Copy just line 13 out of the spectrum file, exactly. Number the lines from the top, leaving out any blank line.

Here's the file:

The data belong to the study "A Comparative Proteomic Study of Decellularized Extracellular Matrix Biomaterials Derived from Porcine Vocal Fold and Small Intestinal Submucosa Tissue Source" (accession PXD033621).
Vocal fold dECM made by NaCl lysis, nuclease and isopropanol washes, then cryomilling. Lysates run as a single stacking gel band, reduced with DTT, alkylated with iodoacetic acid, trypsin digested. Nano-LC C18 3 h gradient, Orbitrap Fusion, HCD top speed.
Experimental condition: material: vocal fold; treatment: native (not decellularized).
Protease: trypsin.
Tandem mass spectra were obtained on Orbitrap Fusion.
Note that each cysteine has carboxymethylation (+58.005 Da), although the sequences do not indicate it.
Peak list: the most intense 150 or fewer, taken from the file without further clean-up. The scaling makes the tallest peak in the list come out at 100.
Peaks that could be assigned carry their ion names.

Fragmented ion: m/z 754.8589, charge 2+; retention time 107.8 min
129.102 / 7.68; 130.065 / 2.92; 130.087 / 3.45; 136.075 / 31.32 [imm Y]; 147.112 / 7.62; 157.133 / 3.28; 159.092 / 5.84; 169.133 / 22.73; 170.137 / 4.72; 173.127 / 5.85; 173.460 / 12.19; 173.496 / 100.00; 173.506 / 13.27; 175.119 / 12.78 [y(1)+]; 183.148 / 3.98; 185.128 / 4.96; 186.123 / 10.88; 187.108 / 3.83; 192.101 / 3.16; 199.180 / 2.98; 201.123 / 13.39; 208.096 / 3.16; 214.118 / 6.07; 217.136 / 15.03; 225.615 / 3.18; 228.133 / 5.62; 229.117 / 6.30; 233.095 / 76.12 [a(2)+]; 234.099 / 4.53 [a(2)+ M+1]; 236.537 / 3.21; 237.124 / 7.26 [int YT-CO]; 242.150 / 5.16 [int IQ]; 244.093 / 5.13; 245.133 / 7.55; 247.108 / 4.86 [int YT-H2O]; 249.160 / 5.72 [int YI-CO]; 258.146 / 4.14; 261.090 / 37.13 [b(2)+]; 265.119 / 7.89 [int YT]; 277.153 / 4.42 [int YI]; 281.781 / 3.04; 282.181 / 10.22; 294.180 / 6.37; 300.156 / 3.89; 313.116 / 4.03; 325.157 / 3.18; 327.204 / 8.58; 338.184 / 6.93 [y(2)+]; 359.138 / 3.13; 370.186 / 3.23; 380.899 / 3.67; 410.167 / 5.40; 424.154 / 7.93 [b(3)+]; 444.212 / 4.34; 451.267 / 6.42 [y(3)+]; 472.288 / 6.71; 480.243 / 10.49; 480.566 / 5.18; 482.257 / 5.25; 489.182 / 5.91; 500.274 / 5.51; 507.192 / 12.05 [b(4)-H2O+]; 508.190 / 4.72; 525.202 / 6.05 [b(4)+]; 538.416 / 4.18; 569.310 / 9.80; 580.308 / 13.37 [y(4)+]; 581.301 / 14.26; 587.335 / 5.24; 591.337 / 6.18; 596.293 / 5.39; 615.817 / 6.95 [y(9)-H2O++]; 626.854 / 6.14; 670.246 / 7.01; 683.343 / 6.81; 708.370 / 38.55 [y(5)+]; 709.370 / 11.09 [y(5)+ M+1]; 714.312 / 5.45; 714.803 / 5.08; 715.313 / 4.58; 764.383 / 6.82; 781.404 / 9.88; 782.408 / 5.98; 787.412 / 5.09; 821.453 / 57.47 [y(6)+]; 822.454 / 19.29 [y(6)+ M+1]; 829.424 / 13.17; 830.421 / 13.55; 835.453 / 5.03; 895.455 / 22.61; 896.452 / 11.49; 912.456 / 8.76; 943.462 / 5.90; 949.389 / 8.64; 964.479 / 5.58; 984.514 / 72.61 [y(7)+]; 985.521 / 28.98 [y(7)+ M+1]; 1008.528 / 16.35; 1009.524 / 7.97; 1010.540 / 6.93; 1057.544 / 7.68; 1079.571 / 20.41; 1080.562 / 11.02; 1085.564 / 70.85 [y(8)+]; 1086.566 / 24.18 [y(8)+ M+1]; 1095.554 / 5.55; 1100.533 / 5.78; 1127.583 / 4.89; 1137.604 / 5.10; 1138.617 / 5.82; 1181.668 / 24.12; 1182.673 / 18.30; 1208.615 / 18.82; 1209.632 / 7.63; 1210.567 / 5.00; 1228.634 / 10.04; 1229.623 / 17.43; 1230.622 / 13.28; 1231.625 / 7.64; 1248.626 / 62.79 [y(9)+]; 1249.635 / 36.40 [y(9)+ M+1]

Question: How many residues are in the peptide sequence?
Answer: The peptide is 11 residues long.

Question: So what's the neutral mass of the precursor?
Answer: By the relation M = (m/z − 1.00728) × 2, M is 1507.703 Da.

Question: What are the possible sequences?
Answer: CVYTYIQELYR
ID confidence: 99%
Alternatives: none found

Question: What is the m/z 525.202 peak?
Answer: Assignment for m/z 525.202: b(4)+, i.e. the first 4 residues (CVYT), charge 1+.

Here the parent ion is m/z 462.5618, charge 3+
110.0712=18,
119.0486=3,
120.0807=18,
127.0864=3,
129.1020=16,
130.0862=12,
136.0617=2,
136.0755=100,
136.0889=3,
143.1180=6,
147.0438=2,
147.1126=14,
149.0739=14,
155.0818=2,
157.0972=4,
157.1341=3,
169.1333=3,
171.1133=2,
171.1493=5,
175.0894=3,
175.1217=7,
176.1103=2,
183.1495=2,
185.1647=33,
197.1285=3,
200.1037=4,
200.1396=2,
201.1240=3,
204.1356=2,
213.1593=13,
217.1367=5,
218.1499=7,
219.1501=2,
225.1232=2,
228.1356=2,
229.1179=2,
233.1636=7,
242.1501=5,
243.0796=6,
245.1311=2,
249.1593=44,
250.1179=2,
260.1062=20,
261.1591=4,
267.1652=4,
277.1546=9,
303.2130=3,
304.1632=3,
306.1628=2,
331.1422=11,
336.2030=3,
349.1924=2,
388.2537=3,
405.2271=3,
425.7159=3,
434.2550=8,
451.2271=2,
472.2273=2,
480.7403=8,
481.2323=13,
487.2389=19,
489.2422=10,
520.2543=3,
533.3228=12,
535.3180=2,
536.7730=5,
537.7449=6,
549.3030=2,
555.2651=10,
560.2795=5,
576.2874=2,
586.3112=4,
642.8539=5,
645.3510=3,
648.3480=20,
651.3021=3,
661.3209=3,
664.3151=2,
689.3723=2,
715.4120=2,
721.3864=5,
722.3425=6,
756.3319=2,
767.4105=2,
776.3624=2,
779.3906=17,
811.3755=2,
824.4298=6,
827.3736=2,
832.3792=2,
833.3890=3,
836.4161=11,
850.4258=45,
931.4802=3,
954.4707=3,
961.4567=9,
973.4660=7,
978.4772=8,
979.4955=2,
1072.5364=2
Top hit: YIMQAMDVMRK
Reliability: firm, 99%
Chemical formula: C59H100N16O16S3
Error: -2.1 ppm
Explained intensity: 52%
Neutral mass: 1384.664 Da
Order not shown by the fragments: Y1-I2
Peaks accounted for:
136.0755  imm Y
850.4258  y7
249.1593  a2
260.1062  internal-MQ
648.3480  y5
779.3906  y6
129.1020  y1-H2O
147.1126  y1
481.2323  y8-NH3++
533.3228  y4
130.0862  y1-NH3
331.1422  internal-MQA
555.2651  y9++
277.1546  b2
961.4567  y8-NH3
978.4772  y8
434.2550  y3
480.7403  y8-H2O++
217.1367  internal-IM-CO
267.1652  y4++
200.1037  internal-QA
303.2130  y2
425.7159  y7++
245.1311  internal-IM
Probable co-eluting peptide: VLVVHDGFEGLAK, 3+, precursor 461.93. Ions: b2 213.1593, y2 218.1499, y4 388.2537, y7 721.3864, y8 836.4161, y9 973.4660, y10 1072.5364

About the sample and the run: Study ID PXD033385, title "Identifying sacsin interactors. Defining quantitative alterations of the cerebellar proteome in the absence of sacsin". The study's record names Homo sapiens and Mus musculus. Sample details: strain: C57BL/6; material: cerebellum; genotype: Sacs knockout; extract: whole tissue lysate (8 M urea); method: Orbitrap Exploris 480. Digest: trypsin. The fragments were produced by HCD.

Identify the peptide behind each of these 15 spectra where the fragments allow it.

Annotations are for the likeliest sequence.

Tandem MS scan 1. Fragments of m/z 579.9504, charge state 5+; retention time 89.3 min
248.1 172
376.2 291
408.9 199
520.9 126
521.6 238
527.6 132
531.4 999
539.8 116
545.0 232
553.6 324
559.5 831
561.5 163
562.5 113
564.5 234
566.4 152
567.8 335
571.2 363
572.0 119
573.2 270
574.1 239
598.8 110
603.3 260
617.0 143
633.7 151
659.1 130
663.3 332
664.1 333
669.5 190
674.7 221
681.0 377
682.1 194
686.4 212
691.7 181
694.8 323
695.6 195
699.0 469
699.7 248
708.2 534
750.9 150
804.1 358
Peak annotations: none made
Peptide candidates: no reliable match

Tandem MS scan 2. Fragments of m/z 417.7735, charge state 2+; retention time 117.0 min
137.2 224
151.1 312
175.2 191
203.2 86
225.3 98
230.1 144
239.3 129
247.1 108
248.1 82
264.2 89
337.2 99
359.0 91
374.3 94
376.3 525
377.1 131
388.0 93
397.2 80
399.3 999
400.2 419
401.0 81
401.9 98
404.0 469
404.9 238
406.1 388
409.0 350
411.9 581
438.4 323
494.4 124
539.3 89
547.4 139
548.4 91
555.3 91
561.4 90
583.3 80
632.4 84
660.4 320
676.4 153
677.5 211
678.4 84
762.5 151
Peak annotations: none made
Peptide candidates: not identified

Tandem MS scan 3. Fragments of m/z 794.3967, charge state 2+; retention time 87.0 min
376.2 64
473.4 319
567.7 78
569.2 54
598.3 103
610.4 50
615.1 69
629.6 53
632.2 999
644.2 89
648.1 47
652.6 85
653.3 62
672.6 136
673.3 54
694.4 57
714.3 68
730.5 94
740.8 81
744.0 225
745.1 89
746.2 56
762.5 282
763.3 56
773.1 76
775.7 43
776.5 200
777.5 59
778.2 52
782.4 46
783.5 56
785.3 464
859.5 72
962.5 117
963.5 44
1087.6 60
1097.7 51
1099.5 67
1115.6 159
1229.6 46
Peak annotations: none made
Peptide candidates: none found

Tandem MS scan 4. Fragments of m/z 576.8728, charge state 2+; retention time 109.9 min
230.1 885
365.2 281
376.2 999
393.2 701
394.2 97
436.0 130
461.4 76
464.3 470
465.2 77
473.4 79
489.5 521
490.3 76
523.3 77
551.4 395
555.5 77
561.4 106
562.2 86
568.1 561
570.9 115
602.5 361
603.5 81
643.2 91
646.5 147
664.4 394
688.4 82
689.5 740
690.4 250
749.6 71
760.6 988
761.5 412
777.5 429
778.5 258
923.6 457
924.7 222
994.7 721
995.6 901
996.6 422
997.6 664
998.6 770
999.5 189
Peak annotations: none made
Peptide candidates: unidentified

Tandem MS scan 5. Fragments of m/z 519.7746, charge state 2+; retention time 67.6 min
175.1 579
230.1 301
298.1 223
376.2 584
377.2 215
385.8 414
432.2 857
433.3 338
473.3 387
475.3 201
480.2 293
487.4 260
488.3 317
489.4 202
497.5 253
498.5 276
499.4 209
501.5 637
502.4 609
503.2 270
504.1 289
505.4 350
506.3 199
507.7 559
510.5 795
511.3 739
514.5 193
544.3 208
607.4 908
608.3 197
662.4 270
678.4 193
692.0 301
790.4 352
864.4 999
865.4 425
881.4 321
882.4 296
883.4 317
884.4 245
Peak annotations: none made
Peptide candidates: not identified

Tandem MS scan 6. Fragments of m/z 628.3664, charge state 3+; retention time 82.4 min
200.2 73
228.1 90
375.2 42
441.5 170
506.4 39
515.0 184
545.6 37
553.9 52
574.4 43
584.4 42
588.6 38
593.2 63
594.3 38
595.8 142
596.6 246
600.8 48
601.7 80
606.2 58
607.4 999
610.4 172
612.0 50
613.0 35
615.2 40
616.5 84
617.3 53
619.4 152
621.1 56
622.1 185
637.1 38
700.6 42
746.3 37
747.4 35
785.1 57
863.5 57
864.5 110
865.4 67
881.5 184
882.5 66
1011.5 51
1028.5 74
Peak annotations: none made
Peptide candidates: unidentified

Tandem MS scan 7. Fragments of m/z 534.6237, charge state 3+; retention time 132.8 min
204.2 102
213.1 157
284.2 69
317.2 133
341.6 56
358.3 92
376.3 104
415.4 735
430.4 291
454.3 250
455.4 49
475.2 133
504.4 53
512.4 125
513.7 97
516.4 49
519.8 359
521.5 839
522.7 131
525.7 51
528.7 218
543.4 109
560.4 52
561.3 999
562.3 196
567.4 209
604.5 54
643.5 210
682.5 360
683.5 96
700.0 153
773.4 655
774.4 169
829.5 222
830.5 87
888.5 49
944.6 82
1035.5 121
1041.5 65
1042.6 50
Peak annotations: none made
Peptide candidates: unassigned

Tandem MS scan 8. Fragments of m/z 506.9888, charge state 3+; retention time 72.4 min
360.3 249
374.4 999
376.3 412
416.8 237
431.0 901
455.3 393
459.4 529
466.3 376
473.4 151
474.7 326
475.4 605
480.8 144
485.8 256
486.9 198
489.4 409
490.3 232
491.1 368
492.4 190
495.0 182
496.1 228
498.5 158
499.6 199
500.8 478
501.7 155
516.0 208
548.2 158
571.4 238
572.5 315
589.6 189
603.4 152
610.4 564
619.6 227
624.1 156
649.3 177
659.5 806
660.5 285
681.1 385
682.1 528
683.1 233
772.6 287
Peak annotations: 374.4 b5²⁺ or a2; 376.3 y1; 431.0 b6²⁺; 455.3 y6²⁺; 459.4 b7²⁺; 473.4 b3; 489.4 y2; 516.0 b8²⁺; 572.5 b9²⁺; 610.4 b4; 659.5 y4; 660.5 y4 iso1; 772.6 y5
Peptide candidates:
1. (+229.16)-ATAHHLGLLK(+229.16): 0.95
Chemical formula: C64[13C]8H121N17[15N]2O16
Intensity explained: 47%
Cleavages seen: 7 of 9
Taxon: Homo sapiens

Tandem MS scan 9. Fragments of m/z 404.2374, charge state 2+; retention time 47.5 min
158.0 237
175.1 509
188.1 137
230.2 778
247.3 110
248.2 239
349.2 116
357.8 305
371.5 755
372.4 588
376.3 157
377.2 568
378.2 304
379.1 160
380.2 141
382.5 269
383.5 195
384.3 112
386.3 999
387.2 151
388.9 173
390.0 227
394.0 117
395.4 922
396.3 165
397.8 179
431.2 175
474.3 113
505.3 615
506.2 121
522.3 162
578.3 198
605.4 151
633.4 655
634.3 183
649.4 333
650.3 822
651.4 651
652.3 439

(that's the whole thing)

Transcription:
Question: So what's the neutral mass of the precursor?